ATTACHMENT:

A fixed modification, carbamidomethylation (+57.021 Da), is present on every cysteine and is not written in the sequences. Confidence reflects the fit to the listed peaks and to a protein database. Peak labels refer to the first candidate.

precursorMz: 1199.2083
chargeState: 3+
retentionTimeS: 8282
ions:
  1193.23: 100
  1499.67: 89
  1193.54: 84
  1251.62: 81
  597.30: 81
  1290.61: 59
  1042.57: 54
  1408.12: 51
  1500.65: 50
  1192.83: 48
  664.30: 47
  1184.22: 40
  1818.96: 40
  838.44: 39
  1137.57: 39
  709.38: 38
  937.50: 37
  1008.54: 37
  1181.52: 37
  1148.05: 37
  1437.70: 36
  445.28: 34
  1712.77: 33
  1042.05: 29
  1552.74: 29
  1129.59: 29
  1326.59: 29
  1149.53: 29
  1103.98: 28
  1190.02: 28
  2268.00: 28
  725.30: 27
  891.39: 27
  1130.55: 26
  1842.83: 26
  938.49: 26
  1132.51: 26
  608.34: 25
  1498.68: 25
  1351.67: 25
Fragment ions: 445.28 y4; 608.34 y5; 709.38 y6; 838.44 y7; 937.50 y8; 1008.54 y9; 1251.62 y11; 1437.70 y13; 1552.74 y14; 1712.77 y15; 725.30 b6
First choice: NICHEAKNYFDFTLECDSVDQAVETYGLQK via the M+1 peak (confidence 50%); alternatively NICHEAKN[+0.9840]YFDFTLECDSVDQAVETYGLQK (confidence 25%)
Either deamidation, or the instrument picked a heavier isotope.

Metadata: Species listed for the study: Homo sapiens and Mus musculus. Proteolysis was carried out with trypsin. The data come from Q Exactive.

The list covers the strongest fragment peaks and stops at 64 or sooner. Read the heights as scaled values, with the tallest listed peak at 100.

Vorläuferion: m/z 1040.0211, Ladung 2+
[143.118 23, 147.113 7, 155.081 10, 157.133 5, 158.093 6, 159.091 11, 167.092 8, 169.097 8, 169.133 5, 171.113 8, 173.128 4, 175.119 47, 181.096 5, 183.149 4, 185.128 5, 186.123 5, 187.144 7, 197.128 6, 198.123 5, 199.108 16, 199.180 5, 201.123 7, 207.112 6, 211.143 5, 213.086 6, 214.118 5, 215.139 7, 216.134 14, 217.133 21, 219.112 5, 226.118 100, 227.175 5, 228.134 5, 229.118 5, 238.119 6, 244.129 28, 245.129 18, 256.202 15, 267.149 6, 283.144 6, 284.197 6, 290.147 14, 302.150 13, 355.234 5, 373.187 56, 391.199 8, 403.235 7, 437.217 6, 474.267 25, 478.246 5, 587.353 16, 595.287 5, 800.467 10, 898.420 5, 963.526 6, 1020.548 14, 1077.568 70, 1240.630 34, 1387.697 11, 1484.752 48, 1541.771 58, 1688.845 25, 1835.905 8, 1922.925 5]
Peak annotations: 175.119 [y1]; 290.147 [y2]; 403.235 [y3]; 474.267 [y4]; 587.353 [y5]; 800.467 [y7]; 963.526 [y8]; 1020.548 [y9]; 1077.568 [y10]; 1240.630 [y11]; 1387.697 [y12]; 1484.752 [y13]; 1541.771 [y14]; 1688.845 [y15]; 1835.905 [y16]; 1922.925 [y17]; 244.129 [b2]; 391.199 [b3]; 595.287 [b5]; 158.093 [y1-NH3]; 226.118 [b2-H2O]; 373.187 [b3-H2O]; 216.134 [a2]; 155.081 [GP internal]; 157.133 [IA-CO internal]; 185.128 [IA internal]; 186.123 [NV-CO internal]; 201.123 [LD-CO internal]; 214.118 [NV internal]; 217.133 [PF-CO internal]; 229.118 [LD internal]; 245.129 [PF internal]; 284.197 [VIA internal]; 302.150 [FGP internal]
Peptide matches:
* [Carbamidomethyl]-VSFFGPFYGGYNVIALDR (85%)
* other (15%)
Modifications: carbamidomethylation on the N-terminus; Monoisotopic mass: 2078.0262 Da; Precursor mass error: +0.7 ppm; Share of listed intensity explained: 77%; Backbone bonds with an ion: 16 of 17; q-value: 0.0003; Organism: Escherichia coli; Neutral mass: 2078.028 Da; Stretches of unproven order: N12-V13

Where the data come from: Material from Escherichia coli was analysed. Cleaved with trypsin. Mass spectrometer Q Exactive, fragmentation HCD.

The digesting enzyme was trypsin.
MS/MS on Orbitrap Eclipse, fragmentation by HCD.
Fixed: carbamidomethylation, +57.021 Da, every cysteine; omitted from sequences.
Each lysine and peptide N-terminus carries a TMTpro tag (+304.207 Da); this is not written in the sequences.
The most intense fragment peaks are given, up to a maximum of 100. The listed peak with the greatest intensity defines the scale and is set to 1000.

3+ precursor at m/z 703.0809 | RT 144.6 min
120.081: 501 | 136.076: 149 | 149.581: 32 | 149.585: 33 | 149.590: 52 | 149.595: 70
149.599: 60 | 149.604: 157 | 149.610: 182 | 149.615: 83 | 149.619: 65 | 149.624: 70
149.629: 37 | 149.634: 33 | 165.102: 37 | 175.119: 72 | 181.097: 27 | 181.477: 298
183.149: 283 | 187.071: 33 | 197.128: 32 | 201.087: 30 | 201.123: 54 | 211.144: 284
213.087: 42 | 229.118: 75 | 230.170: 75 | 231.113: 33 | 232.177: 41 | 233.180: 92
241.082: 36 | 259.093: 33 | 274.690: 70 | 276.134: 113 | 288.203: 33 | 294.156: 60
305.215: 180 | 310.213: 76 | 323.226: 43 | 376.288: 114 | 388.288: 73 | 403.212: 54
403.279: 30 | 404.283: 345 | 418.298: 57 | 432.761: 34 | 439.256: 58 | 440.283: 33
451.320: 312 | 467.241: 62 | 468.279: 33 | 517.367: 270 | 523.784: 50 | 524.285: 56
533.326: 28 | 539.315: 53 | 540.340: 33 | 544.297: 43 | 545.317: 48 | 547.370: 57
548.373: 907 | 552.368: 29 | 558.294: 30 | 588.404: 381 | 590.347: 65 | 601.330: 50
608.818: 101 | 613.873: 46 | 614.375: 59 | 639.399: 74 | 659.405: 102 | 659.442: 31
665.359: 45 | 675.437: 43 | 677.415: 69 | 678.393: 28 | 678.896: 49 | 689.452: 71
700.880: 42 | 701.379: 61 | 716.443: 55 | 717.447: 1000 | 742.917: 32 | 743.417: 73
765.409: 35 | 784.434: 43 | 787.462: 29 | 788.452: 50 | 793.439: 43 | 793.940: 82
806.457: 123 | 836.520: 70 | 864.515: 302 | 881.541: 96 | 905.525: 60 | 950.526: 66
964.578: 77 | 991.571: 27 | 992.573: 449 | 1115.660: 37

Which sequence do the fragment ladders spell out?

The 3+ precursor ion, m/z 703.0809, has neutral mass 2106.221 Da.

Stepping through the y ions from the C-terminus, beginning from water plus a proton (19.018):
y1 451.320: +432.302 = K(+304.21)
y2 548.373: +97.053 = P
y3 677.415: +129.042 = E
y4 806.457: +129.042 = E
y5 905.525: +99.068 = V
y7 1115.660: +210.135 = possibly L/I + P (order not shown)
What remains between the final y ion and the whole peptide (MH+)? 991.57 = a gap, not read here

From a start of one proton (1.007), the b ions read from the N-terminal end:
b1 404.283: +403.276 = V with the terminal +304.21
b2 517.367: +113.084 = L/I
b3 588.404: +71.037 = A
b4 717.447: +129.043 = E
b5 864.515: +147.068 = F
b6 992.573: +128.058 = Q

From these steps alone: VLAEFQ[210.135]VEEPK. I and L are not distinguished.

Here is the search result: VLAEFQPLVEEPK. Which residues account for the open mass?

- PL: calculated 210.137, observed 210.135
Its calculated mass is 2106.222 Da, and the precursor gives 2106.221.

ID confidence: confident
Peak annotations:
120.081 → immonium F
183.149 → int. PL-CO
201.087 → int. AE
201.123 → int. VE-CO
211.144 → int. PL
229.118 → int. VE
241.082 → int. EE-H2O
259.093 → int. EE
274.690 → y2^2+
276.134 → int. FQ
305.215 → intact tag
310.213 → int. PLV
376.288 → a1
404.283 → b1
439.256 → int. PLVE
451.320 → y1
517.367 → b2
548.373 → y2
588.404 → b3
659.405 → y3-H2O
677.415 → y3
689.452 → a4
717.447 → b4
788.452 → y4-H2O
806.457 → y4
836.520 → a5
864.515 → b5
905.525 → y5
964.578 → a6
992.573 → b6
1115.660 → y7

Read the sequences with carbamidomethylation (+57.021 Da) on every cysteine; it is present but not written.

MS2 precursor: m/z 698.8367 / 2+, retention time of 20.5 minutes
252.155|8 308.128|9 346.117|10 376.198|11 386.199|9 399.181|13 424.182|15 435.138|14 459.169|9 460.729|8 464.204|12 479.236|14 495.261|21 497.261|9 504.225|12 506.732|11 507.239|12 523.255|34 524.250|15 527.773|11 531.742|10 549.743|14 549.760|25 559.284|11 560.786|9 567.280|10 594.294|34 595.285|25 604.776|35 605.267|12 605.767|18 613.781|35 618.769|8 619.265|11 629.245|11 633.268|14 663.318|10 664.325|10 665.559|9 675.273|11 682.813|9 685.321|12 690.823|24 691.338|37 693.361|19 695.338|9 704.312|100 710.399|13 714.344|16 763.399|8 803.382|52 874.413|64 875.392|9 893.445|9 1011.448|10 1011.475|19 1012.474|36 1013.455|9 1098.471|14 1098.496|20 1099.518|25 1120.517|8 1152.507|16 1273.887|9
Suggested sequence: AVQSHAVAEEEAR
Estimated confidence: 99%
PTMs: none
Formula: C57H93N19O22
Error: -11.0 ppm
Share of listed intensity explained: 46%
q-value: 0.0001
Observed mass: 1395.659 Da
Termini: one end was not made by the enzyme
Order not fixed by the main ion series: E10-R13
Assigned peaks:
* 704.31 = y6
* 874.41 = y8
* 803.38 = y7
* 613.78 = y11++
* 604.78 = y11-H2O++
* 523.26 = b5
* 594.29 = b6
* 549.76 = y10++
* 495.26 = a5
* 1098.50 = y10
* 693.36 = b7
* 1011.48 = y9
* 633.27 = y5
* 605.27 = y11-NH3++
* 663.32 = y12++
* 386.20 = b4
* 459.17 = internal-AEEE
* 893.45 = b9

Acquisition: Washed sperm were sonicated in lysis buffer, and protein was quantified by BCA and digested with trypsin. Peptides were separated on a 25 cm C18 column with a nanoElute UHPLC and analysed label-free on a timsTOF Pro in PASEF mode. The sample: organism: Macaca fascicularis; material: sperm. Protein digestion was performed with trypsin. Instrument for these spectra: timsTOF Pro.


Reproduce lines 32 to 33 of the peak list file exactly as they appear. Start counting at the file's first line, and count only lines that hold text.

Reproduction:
  1326.59: 29
  1149.53: 29